As she prepares to take over as interim dean of Student Affairs, Terry Martinez is already formulating her priorities for the next academic year.
Martinez, the current dean of Community Development and Multicultural Affairs, will replace Kevin Shollenberger when he departs for Johns Hopkins University this summer. She said her priorities include working with a hazing education task force, streamlining student groups’ adjudication processes, and encouraging more conversation over student council initiatives like pass/D/fail policy.
Martinez has already made progress on hazing education. She and Shollenberger created an anti-hazing task force that will work throughout the next year to determine on how best to educate students about what constitutes hazing and how to prevent it.
“As an institution, I think we need to do a better job on educating students on what hazing is because there are all these blurry lines,” Martinez said.
The committee will include Cristen Kromm, assistant dean for community development and residential programs; Senior Associate Athletics Director Jacqueline Blackett; a student organization adviser; one or two coaches; a member of Zeta Beta Tau, which jeopardized its charter after committing a hazing infraction; a student-athlete; and a student member at large, who will not be involved in athletics or Greek life.
This summer, Martinez also plans to send a team of five to the Novak Institute for Hazing Prevention, a national organization known for promoting best practices for preventing hazing.
Martinez said that in addition to the ZBT hazing incident this semester, she has heard increasing reports of hazing among athletics teams and other student organizations in the past few years.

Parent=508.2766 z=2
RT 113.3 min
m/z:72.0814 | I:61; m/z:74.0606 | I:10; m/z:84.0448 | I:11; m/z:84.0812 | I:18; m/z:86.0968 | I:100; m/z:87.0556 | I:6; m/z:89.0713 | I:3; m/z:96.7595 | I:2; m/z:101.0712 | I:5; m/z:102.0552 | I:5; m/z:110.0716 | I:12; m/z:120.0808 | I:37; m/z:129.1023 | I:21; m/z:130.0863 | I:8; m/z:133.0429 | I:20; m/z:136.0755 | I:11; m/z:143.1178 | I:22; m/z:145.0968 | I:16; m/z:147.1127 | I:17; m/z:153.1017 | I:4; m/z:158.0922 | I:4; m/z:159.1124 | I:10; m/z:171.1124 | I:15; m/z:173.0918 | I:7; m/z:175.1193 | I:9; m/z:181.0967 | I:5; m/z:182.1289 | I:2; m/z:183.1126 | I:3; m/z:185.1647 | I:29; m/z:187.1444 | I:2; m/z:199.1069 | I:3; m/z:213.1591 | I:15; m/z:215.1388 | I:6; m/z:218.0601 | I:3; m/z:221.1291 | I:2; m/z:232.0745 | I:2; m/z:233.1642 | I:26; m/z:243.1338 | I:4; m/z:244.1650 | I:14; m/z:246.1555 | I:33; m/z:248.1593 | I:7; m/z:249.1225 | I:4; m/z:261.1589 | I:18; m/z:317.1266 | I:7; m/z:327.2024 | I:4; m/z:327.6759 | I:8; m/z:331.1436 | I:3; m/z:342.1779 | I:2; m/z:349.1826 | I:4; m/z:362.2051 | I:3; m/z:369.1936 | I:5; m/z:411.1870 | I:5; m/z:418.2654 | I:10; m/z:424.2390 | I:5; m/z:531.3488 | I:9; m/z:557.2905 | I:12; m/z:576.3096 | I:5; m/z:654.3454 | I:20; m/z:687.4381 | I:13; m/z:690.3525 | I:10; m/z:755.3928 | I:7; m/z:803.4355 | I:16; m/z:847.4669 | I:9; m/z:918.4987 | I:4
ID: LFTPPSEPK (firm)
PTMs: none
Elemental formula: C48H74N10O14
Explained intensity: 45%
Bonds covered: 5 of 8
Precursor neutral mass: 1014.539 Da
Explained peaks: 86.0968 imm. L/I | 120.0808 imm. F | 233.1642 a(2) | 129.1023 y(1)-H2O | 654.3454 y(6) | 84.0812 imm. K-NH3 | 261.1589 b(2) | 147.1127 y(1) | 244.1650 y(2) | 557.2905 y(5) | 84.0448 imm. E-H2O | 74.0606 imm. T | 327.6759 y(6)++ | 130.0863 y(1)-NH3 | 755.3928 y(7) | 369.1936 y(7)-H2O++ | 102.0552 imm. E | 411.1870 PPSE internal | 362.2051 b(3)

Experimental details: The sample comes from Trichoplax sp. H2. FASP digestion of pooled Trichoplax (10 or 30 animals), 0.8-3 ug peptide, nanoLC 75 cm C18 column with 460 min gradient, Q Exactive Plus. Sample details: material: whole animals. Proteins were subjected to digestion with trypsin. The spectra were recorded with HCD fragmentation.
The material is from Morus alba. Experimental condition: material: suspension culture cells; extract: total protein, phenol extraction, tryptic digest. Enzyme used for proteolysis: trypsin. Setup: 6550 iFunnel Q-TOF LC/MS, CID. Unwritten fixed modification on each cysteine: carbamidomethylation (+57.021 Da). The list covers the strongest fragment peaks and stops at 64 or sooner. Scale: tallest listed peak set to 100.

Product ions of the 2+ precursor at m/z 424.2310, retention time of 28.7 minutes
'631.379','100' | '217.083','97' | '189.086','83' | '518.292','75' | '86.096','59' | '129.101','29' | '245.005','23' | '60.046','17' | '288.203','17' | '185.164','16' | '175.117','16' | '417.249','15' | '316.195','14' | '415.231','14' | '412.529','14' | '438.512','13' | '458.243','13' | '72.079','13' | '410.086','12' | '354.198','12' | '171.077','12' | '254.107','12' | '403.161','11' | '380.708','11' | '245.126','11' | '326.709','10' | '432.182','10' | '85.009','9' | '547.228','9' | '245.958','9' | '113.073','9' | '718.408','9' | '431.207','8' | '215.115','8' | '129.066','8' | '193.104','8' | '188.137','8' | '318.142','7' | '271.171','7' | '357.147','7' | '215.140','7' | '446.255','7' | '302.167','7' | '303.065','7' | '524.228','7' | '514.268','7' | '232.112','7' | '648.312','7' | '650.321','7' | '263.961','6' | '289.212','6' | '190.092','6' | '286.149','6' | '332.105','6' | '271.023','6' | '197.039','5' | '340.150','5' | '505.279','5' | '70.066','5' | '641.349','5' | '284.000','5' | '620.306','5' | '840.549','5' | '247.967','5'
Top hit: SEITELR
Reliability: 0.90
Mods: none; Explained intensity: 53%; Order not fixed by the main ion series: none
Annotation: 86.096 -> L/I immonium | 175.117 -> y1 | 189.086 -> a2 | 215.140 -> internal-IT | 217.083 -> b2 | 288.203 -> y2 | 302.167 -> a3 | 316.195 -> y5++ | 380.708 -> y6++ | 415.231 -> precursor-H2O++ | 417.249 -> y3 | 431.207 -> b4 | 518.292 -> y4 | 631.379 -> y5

ZBT, which developed an action plan during the appeal process for hazing sanctions leveled against it earlier this semester, must now meet a set of benchmarks at the ends of this semester and the next two semesters in order to retain its charter.
So far the chapter has stuck to its plan and “will clear the first checkpoint” on May 31, Martinez said.
Martinez confirmed that there have been individual disciplinary actions connected with the ZBT incident against students not involved in the fraternity, but could not reveal details due to privacy concerns.
She emphasized, however, that the hazing education task force is aimed at all student groups, not just Greek organizations or athletic teams.
“People think that what they’re doing is just initiation to new members in their organizations and traditions, and technically it’s all hazing,” she said. “So how do we consistently educate students on how to bring members into your groups? And the challenging part—and it’s not just here, it’s nationwide—is, what are the alternatives? How do we provide—or how do students think about—alternatives to those traditions that don’t put other students at risk?”
Along with her anti-hazing projects, Martinez has already begun a review of student groups’ adjudication processes.